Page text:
In January of 2003, Donald Rumsfeld quoted from a recovered al Qaeda training manual: “Using public sources openly and without resorting to illegal means, it is possible to gather at least 80 percent of all information required about the enemy.” Much of this information can be found on the Internet.
Even if information on a target is not directly available on the Internet, a little digging can usually uncover the information required. To illustrate this, I ran an online search for information on the only one nuclear power plant in Kansas, which provides more than 23 percent of the energy needs for the state.
This facility has a wonderful Web site describing the power plant and its history, and offering excellent nuclear energy information. There is no map to the facility, and no street address is provided for either the power plant or a corporate office. However, a simple Whois.com search for the Web site’s domain name provides a street address.
Of course, it is a far cry from surfing the Internet for information to hacking into the control system. But it is important to recognize that many terrorists are extremely intelligent and have many resources. If they cannot find the information they need on the Internet, they can purchase it. If they require training on a particular piece of software, they can purchase the software and the training. We all recognize that insiders, as well as former employees, pose a threat to our information today. It is not far-fetched that terrorists could purchase information or knowledge from these same people.
In 2000, Vitek Boden, a former employee of an Australian wastewater services provider, used his expertise to take remote control of a sewage treatment plant in Australia and released nearly 300 thousand gallons of raw sewage into waterways. This in and of itself is frightening, but the fact that it took him 45 attempts before he was finally successful is the key point. No one noticed his previous 44 attempts! How many other utilities are under attack that no one is aware of?
Although I believe cyberterrorism is a threat, what really concerns me is what I call “one off” cyberterrorism—the use of technology to maximize the impact of a more standard terrorist attack. One of the goals of a terrorist attack is to cause fear in the target population, since fear often changes behavior patterns, which in turn can disrupt an economy. The greater the fear, the greater the disruption.
It is important to recognize that most disaster management and disaster response plans are stored on networked computers for ease of access. These plans often outline how a community will respond to a particular attack or threat, including which agencies or departments are designated as first responders. If terrorists wanted to maximize the impact of an attack such as the release of a biological agent or the detonation of a dirty bomb, they would do everything in their power to impede the ability of the first responders to address the attack.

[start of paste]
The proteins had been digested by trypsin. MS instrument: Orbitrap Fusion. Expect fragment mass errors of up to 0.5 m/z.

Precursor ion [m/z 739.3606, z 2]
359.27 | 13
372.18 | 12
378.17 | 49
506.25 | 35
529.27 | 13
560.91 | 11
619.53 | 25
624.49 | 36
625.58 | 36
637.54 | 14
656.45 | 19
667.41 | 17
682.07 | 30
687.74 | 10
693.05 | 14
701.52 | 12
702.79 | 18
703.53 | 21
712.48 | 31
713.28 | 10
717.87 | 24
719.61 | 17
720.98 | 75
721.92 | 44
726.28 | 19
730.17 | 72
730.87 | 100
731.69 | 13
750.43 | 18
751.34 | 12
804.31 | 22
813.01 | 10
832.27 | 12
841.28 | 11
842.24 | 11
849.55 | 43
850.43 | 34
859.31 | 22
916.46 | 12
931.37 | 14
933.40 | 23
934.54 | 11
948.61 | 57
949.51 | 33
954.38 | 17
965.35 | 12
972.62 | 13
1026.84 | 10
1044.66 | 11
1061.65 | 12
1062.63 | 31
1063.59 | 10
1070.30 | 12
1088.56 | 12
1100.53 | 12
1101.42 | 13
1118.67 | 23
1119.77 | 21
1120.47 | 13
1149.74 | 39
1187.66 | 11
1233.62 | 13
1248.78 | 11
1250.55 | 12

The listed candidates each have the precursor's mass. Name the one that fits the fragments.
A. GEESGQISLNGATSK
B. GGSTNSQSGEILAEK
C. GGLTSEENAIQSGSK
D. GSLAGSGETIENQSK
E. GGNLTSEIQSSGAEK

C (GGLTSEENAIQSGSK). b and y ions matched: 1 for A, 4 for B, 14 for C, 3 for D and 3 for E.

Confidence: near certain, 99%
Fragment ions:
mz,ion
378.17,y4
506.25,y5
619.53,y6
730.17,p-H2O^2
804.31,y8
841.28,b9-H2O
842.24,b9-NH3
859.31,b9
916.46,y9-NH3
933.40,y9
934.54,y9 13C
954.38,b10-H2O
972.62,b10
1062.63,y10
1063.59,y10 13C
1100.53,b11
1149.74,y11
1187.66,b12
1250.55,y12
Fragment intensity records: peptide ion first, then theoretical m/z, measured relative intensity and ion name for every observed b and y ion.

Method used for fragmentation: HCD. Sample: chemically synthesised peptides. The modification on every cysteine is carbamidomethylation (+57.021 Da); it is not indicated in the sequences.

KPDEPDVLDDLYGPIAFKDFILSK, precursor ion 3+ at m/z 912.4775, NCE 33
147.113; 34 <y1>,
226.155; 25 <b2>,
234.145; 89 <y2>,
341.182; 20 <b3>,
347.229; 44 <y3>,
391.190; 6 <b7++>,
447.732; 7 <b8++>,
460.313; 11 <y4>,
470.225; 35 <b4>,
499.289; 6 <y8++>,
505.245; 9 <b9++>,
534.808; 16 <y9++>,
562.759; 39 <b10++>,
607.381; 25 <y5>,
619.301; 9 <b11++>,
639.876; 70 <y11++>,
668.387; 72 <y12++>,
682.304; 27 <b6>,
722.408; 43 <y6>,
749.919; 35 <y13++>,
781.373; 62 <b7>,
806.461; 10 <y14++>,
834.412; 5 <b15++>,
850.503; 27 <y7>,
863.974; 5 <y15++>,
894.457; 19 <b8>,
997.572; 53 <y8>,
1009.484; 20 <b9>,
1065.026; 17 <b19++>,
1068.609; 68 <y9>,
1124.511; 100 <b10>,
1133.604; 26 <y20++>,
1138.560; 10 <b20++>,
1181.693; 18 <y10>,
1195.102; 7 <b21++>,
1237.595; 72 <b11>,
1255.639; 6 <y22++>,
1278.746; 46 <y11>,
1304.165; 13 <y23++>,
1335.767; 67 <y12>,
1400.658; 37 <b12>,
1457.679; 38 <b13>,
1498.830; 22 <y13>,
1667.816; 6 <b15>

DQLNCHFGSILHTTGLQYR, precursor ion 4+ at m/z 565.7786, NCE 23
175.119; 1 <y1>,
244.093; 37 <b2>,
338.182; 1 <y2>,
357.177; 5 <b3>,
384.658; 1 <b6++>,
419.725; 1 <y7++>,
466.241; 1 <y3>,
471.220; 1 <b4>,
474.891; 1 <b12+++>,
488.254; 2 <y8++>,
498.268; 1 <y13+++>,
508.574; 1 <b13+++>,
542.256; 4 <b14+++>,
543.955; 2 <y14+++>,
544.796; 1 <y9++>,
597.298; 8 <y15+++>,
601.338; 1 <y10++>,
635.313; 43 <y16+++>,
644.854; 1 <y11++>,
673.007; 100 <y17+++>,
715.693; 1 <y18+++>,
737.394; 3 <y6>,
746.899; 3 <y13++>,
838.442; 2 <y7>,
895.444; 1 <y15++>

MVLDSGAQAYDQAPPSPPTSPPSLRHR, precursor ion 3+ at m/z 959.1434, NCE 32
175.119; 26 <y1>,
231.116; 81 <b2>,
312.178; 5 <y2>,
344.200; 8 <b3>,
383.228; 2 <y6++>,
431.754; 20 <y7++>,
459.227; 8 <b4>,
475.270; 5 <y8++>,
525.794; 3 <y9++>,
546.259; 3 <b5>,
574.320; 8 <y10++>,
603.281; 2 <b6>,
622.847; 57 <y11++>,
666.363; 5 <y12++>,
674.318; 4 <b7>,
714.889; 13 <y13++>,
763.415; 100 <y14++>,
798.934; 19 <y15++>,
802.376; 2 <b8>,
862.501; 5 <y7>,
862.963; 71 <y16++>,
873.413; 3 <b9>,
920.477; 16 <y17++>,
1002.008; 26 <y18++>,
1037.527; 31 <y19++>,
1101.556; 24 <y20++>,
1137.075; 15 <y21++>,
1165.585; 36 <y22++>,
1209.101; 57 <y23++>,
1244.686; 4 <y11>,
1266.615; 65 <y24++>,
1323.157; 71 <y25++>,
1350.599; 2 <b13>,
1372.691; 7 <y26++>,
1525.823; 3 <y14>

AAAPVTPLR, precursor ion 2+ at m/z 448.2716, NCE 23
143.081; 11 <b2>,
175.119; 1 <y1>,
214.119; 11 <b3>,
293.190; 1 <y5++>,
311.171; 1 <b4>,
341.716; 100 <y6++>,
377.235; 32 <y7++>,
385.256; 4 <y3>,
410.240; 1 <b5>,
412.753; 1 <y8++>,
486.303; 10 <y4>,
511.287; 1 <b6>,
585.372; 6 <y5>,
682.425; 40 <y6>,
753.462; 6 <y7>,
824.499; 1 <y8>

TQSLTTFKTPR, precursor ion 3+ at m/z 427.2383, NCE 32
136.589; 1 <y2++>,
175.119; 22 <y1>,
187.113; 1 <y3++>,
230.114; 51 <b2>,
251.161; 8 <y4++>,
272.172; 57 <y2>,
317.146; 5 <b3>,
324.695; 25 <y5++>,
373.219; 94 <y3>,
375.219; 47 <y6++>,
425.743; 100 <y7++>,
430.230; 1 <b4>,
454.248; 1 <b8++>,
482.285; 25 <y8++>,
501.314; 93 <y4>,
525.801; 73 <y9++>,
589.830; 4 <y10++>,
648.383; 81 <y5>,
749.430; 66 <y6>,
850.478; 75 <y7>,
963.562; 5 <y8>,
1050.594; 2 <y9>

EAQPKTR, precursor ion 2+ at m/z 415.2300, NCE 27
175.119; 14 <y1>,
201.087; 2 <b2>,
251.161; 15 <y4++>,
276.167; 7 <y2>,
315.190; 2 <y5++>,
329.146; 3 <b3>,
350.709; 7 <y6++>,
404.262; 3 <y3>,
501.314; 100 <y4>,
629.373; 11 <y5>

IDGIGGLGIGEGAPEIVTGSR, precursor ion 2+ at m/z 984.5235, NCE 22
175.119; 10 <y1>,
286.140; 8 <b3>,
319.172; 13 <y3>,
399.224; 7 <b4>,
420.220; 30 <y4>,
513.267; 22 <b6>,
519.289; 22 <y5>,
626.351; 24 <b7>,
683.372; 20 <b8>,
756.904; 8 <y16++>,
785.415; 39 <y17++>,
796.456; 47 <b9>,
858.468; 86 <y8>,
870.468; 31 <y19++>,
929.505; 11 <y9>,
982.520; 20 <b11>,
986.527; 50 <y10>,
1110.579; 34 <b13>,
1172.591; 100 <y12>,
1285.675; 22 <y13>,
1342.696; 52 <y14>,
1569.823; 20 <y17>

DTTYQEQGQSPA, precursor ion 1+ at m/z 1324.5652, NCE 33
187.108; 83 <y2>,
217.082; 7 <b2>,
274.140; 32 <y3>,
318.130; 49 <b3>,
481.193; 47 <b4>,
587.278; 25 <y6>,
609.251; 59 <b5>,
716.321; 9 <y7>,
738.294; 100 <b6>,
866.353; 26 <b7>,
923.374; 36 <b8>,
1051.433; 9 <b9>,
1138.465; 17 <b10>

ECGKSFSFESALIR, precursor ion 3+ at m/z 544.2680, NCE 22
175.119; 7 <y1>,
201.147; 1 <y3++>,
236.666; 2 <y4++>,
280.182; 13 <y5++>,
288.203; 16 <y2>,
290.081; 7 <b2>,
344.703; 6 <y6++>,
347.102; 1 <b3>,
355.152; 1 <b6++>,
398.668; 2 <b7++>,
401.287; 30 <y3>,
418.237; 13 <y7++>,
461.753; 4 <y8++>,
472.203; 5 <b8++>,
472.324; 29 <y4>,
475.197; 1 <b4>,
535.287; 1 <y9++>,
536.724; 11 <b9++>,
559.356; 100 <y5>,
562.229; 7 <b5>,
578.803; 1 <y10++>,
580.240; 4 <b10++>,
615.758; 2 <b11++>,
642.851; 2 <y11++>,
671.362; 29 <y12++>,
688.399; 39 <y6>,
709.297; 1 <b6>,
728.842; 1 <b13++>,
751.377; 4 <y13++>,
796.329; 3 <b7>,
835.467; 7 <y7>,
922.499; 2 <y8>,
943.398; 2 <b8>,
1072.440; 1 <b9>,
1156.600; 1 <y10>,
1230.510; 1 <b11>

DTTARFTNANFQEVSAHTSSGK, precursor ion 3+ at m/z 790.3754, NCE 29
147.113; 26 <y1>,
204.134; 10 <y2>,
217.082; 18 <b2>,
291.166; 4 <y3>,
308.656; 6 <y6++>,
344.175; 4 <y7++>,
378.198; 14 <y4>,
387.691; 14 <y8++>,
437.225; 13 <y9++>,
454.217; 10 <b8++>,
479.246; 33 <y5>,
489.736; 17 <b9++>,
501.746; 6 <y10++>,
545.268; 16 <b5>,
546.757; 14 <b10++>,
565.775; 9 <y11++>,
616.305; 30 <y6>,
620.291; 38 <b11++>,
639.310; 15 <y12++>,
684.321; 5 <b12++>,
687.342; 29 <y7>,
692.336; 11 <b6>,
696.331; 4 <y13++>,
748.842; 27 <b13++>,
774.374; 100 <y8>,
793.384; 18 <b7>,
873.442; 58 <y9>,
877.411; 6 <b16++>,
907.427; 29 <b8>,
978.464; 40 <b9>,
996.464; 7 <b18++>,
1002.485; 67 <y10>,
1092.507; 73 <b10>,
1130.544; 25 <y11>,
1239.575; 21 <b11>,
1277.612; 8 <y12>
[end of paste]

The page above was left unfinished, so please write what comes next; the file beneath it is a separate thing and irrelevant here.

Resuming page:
Preventing ambulances, firefighters and police from promptly arriving on the scene could cause the death toll to rise and could allow toxic agents to spread over a wider area. Hacking into the systems storing these disaster management plans would provide all the information necessary to accomplish this.
Many cities list the addresses of all fire stations. This can help terrorists locate the appropriate stations to impede via an additional bomb or attack. Other systems that could be targets include law enforcement’s computer-aided dispatch systems. These systems are often integrated with GPS so that the exact location of patrol cars can be determined. I believe these systems will become more vulnerable as agencies add functionally to them. Many are linked to other agencies in an effort to quickly share relevant information. The more interconnectivity added, the greater the risk of attack.
These risks are only compounded by the fact that many law enforcement agencies do not have the resources—funds or staffing—to adequately monitor their networks for intrusions. Theoretically, terrorists could have already compromised many of these systems.
Other information that is stored on computers that may be of interest to terrorists includes: